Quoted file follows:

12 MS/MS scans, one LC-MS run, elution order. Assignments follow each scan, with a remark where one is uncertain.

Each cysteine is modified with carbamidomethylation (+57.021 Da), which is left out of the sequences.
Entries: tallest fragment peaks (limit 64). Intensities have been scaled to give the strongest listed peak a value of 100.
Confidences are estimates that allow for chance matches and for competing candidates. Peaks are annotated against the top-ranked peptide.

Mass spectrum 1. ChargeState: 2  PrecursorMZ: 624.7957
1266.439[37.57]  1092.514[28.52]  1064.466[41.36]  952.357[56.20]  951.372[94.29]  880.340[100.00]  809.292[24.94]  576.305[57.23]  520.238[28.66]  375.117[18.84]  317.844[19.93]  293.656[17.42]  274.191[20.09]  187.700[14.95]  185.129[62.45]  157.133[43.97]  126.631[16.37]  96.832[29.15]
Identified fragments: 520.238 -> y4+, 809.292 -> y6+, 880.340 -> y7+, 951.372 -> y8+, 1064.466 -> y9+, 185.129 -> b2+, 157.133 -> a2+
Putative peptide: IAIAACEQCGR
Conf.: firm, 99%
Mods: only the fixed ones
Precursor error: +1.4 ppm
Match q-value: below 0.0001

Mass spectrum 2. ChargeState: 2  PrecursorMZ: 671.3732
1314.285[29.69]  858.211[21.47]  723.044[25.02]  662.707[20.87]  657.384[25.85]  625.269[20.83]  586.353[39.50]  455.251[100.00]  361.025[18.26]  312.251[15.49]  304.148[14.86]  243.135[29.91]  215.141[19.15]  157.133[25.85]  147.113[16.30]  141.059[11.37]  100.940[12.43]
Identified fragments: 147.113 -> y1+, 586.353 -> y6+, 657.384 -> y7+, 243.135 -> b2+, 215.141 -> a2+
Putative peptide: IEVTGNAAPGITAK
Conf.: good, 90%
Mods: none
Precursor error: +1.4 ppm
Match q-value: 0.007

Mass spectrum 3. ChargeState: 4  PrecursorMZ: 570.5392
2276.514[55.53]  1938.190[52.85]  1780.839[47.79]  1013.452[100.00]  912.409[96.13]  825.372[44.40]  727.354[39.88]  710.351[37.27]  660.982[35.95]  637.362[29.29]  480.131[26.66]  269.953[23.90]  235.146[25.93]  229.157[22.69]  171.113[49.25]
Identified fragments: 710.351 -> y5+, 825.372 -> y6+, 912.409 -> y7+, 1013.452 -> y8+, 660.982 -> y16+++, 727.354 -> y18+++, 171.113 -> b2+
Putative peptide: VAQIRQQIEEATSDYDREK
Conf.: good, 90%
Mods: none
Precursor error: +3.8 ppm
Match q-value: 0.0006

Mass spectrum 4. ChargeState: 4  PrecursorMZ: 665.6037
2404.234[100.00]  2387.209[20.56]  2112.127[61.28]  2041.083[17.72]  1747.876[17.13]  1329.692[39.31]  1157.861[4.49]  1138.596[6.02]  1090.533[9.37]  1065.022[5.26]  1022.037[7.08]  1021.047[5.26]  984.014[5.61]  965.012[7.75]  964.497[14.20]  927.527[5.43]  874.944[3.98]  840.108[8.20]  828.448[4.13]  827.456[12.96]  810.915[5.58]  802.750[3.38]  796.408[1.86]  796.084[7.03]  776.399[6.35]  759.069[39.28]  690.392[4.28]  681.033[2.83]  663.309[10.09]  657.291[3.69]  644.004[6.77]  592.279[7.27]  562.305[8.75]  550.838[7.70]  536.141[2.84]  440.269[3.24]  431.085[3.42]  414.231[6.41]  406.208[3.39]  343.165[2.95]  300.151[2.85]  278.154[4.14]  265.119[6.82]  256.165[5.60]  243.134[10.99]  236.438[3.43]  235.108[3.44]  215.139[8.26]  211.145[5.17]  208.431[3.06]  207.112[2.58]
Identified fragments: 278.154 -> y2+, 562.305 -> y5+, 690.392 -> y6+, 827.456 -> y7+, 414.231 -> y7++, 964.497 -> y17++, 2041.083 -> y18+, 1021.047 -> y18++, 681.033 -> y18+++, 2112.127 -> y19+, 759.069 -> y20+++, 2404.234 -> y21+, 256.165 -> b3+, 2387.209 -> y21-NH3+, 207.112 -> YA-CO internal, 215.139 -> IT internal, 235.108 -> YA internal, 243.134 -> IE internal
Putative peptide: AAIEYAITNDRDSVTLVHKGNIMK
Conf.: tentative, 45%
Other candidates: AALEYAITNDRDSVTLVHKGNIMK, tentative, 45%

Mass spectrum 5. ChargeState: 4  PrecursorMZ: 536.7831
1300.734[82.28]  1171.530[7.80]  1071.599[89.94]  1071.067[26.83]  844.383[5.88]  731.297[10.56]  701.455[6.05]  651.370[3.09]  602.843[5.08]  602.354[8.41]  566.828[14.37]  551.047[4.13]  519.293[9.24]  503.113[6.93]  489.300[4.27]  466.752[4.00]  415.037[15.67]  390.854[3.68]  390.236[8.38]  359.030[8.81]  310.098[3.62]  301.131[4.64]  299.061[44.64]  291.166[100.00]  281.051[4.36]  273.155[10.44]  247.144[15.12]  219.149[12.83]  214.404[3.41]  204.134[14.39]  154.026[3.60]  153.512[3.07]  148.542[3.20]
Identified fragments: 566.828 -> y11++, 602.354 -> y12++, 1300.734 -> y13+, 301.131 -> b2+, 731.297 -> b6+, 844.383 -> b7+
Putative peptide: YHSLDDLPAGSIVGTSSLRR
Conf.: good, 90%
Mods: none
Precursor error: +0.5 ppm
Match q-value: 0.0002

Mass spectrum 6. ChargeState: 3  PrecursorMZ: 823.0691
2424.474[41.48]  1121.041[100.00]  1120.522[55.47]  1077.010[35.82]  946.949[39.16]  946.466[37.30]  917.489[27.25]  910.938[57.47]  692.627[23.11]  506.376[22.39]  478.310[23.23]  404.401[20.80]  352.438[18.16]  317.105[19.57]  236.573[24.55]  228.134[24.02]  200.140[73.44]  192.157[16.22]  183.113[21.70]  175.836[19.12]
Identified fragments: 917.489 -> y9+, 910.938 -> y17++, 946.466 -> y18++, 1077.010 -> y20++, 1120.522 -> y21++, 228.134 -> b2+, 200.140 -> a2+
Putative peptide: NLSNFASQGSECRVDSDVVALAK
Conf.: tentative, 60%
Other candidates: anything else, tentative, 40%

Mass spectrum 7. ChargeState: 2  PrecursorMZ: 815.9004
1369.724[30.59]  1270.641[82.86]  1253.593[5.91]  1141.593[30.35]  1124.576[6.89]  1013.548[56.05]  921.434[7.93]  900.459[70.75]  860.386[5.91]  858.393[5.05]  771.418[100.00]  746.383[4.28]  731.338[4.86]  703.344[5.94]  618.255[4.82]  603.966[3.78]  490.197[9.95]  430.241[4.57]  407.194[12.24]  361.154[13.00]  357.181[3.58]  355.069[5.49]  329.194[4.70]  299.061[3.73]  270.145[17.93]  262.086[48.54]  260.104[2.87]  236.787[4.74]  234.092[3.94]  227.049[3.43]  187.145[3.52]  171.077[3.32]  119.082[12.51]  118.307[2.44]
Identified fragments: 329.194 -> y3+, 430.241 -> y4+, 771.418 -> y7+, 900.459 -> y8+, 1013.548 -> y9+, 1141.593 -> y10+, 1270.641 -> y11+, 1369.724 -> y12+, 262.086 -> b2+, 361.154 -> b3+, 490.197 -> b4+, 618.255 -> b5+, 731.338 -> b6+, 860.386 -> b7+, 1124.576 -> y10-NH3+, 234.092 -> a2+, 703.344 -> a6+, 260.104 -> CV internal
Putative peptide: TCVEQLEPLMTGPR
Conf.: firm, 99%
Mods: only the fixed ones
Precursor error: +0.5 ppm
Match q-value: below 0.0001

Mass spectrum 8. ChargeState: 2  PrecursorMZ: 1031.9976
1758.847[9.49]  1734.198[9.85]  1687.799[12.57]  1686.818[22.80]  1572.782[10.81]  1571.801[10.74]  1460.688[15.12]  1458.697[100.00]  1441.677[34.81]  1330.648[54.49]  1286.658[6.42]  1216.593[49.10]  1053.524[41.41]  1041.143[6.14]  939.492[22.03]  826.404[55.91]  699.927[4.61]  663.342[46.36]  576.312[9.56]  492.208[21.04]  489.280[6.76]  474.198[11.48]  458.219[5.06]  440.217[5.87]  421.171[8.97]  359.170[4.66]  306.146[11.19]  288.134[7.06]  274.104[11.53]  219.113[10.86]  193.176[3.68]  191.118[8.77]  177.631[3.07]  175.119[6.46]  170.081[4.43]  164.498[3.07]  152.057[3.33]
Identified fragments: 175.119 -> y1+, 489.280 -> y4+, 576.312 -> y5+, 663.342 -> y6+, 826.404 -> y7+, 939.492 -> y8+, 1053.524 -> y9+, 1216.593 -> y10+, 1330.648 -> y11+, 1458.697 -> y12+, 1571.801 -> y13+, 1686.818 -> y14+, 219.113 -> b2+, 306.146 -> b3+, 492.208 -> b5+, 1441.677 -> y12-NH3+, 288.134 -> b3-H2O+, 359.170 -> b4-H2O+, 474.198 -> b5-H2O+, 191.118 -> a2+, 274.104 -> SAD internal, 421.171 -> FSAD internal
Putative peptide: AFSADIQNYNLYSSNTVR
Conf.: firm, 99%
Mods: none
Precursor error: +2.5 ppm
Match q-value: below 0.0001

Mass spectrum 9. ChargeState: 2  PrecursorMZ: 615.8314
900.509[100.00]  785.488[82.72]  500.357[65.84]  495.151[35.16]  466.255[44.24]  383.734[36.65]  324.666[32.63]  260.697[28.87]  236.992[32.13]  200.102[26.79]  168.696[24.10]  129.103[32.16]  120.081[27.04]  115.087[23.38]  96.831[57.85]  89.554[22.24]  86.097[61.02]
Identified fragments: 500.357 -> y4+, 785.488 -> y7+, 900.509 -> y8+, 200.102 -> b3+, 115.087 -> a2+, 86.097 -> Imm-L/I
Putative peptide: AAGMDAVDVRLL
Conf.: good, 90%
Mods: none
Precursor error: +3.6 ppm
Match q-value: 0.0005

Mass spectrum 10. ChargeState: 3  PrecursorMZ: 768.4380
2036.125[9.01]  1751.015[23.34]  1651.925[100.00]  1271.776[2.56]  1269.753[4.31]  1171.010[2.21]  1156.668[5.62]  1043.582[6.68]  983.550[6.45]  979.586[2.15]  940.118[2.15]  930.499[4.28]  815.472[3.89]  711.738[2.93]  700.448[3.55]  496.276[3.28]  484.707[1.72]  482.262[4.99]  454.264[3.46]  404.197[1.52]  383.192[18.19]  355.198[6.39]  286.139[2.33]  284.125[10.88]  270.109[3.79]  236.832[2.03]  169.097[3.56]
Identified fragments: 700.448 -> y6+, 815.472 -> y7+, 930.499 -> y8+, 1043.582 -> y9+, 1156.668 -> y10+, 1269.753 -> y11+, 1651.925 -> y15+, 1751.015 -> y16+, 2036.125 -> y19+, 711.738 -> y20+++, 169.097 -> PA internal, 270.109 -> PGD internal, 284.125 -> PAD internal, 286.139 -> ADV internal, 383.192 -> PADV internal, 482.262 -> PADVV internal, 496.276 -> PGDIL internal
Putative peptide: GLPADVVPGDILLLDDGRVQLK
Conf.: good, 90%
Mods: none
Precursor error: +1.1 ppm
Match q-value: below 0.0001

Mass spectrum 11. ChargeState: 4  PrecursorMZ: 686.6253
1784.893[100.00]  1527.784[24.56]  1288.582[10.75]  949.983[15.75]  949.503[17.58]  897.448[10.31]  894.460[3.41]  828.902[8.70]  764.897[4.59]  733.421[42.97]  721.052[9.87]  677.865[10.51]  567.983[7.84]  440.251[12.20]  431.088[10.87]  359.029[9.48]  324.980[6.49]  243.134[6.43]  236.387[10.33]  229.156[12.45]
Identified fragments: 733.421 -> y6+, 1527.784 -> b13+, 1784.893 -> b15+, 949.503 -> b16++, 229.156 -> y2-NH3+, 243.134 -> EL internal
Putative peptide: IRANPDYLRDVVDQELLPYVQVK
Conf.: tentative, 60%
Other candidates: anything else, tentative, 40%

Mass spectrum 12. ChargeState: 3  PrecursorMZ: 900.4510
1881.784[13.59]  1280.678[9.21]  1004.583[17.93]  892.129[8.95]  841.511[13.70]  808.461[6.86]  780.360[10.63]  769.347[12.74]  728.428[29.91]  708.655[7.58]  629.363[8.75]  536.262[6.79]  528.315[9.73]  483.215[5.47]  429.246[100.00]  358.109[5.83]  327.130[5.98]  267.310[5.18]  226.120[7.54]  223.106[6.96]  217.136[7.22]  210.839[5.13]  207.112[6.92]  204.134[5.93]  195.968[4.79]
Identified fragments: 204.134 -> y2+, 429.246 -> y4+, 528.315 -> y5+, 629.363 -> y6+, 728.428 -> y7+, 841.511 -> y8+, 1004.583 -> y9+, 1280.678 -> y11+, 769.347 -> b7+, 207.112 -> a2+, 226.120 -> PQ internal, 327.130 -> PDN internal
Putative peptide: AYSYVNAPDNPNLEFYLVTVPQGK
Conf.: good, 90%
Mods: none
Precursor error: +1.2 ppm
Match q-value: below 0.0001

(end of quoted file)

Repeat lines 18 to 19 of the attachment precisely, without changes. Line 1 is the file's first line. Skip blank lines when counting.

Mods: none
Precursor error: +1.4 ppm